She shuddered and mustered words while she still dared.
We are pursued. We seek only to save our land of Kush. Down hill are soldiers. Seeking us. Lady of Shadow, drive them from us, and I will burn you incense all the days of my life.
She joined hands on her breast and bowed her head, and forgot to breathe. And aeons later, the silent voice in her mind said, For a Ransomer, an easy request.
Shadow beat over her. Silence swirled round her. A hundred, two hundred heartbeats later, uproar broke down-valley, shouts, yells, screamed orders, outright screams. Then the earth vibrated under her sandals to the impact of wildly running feet.
A long time later, after the noise faded, and she had crept back to the horses, and stumbled through some half-story, and Senti and Amtalka had hissed and shuddered and made the signs against evil with her, Senti eyed the falling moon and murmured, “And now, princess? What now?”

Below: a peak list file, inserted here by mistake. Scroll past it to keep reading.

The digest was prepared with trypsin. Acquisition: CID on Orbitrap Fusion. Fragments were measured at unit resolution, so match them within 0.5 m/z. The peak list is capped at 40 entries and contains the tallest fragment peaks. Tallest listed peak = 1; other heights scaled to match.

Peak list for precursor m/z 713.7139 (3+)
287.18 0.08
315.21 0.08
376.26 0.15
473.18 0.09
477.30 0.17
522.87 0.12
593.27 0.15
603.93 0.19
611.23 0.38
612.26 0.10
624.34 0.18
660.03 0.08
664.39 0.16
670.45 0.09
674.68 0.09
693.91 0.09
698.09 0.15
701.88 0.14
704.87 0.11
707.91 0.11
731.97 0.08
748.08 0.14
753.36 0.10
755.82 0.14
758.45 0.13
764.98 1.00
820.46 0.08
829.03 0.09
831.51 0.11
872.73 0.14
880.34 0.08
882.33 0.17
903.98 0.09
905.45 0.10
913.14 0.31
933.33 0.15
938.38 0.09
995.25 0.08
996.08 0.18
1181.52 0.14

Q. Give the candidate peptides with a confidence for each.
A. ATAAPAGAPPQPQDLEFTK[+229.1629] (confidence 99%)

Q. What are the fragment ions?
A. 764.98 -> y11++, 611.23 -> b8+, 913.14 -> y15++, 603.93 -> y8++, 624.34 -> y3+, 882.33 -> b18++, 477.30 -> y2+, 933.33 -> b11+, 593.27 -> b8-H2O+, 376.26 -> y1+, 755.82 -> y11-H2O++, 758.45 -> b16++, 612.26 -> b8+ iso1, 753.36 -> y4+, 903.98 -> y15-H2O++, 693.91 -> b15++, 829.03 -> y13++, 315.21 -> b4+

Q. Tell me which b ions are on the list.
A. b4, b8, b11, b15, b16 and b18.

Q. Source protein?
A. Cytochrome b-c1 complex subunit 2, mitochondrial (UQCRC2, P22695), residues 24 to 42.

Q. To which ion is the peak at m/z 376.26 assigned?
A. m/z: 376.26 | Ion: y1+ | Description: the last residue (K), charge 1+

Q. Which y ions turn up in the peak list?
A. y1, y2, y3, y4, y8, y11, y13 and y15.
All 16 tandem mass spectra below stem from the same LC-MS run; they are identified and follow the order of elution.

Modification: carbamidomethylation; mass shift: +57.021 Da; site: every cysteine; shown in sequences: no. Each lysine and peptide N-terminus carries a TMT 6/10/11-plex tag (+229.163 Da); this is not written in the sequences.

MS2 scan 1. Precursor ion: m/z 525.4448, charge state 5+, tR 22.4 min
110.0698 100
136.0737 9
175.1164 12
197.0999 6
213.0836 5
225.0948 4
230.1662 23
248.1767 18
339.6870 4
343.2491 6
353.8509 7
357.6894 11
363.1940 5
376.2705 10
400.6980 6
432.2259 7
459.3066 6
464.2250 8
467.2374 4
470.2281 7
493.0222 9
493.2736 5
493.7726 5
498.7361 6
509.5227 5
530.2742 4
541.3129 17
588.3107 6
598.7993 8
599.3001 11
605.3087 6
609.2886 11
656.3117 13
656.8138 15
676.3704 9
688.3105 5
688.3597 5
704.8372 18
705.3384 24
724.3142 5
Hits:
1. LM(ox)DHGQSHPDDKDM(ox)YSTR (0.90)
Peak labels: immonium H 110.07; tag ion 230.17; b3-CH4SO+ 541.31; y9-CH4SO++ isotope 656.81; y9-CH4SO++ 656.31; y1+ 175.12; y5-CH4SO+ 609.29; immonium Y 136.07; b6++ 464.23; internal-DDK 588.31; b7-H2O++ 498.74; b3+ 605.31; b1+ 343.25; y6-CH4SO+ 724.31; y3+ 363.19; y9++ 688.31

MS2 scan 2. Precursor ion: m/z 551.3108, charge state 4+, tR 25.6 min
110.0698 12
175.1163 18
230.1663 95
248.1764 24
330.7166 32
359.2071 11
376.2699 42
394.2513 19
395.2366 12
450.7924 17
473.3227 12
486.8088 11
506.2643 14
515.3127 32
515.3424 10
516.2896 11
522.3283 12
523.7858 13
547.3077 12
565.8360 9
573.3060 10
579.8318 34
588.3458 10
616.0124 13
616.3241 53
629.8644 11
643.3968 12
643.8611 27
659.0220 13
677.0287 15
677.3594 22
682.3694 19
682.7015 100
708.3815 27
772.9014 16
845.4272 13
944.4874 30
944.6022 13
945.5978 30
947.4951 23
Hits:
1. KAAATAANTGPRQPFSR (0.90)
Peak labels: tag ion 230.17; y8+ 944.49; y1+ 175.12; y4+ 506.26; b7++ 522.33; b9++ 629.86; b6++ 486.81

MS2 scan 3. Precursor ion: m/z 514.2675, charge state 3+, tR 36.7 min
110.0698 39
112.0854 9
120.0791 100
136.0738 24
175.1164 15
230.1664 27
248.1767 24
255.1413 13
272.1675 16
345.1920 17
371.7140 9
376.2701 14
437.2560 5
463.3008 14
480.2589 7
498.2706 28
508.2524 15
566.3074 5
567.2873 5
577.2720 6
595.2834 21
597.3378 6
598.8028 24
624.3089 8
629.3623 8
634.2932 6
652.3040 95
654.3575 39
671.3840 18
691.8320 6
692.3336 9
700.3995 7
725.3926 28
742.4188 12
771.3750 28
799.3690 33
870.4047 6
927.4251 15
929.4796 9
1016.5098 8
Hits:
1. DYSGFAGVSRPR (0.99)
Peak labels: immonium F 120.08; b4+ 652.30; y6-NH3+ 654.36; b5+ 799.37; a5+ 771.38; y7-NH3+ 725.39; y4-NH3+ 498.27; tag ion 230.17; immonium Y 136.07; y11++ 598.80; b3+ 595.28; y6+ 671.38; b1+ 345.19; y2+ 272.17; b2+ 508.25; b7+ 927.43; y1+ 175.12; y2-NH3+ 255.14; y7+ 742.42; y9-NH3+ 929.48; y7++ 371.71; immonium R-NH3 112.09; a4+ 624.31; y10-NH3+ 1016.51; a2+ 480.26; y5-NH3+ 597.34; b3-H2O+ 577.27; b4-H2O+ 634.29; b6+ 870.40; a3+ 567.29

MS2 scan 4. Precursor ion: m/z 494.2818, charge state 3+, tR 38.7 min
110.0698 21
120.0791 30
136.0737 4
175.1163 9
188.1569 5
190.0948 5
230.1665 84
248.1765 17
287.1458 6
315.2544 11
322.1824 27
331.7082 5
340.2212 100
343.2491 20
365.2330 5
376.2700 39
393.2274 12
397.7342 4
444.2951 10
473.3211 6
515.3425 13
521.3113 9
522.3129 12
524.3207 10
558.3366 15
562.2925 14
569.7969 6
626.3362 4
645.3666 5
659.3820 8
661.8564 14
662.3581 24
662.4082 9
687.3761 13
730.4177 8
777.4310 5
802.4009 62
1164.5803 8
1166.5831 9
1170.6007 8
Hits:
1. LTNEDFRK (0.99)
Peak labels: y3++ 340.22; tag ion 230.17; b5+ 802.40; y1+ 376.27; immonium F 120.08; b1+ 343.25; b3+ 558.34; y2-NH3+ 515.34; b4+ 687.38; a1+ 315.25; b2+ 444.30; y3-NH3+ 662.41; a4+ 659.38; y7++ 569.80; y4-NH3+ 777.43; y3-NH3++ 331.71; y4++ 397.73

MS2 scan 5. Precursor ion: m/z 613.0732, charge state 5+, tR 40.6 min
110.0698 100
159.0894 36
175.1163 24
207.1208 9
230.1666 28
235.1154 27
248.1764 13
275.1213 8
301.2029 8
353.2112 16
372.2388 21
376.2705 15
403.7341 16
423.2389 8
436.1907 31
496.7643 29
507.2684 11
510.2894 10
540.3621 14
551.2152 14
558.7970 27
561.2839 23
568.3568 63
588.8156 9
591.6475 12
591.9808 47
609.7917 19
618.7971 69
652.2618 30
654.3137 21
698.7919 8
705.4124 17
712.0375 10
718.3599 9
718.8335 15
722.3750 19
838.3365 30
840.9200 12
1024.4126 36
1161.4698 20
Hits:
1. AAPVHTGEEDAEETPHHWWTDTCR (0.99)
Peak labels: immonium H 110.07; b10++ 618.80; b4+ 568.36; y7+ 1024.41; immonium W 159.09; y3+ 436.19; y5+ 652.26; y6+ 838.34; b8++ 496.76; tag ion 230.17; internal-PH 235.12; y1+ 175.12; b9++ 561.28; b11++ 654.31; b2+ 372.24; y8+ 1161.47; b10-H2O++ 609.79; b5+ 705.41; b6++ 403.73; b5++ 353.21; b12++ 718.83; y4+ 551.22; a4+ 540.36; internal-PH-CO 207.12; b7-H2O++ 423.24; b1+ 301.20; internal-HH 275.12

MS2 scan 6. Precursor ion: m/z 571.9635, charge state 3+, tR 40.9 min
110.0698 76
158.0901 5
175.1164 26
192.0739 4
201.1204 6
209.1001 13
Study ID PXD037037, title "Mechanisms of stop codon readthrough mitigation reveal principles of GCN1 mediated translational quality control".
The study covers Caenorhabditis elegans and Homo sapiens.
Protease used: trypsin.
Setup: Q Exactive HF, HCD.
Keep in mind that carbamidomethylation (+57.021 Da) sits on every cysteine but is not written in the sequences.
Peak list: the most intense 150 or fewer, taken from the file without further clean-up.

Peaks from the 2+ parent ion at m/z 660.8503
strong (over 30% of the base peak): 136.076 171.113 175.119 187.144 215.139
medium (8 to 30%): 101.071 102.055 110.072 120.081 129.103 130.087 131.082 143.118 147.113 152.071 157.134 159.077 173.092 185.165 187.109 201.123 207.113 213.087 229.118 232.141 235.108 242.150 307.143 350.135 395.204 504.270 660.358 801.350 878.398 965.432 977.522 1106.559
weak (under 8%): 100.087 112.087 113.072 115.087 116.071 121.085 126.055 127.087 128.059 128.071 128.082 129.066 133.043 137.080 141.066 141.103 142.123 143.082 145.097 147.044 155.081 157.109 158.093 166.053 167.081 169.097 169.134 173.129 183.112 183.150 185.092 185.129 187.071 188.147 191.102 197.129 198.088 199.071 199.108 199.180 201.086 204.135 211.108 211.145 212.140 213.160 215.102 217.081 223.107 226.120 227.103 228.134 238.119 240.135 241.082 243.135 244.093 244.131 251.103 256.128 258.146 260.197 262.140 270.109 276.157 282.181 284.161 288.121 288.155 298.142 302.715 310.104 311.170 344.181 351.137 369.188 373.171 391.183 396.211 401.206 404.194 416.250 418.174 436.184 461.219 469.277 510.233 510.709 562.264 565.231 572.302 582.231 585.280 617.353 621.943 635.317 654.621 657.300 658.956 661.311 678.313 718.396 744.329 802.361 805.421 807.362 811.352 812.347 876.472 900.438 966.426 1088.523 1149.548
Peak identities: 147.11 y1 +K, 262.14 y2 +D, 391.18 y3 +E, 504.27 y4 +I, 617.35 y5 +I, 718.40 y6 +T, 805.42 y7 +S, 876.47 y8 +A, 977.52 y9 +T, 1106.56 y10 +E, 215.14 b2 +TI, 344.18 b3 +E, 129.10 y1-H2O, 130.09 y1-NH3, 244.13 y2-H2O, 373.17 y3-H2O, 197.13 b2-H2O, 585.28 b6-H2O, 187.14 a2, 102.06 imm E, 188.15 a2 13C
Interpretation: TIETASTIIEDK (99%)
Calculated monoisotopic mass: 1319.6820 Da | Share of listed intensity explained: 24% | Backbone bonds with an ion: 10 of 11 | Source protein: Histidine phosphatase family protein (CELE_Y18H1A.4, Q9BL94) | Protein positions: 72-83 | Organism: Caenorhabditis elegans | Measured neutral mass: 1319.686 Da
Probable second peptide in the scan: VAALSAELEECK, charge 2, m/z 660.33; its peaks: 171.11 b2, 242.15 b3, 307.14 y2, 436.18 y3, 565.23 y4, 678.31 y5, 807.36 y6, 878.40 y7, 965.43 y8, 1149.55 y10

The return, even telling the story, had made her relatively calm. If you can say that, after meeting two gods in one night. Now, the alien half, that had imperceptibly grown closer, put words into her mouth.
“Whose is the closest land to Buhen?”
Senti knew, of course, from coming every year. “The princes of Te-Khet,” he answered. “Their border is a quarter day from Buhen. Their fortress is a day – a day and a half.”
“Is there water?”
“A border well, on the road.”
She sighed with exquisite relief. “Can we get there before dawn?”
“Assuredly, princess. But …”
“Te-Khet,” she rephrased her heart-mother’s teaching on Wawati noblemen, “sit on the border. In place and in mind. They will lift loose horses, nothing surer. But they lack the chariots. And having the horses thus, they can neither pass them back, nor claim them, or praise for saving them, from Ahmose. Nor can they pass them to other Wawatis. Yes?”